“It was in his attack on the radical labor leaders of the country that the Attorney-General grew bitter,” the Cincinnati Enquirer wrote in its report on Palmer’s address. Palmer called political strikes “one of the most insidious attacks upon our government,” quoted liberally from speeches Maurer had given years before, and called on the union men to reject his influence.
The press piled on. “Palmer Flays Radicals,” read The Sun’s headline. “Says Radical Leaders Real Foes of Worker,” read the Los Angeles Times. The Washington Post wrote that Palmer was “rallying the loyal and patriotic people of the country to the government’s standard.”
And so they rallied.
Two secret societies in Reading, where Maurer lived, launched a “drive” to “free Reading” of Maurer. The Philadelphia Inquirer ran an editorial titled, “Move On, Maurer, Move On,” and called him a “radical agitator and a dangerous man.” In his autobiography, Maurer says he uncovered a plot to have him tarred and feathered and dragged out into the mountains.
On Nov. 23, a parade of thousands of men, most of them recently demobilized members of the American Legion, massed outside of Maurer’s Reading headquarters, ready to riot. At the hour that The New York Times’s correspondent filed his report on the incident, Maurer and another socialist were “being sought by the Legion men… further trouble during the night is feared.”
All of this without the general strike even being called.
In fact, Maurer never made good on his threat. It turns out he never intended to. In his autobiography, Maurer admits that the whole thing was a ruse. The state labor federation didn’t even have the authority to call any strike, never mind a massive one. It “was nothing but a bluff,” Maurer wrote. “But it worked, scaring the uninformed captains of industry and their political and journalistic allies into a blue funk.”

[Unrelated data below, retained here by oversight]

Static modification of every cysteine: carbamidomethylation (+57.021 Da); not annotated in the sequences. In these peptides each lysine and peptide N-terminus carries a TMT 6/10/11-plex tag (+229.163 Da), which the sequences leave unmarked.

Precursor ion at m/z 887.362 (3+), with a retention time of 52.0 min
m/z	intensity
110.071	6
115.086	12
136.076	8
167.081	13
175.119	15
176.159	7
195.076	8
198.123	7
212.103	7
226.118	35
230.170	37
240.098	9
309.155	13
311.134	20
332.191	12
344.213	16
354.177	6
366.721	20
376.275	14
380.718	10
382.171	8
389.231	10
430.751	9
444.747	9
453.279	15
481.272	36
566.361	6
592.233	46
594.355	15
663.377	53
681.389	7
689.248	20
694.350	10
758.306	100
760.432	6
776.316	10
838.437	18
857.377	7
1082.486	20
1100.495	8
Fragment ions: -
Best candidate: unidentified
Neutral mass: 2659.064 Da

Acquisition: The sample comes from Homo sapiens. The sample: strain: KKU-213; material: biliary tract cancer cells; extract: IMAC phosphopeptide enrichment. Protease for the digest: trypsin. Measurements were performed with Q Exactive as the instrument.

Maurer knew the power of the act he was threatening; knew the depths of the fear it would inspire. He had heard the rhetoric accusing the steel strikers of Bolshevism, and he capitalized on it, letting frightened officials get lost in their fearful imaginings.
As a short-term tactic, it was something of a bust: The steel strike, it turned out, was beyond help, and by January it had been thoroughly put down. In the long term, however, there may have been some benefit to terrifying the attorney general: Palmer started seeing general political strikes everywhere. The following April, he warned that radicals were planning a nationwide general strike coupled with an assassination campaign for May Day. They weren’t, and when they didn’t, Palmer was humiliated. His opponents pressed the advantage, effectively ending the Red Scare.
Still, the fear of the general political strike never really dissipated. Since 1947, Congress and the courts have generally barred unions from calling political strikes of any scale. Two generations later, it’s hard to know whether the tactic still bears the power to terrify, and to mobilize. Over the next few months, we might find out.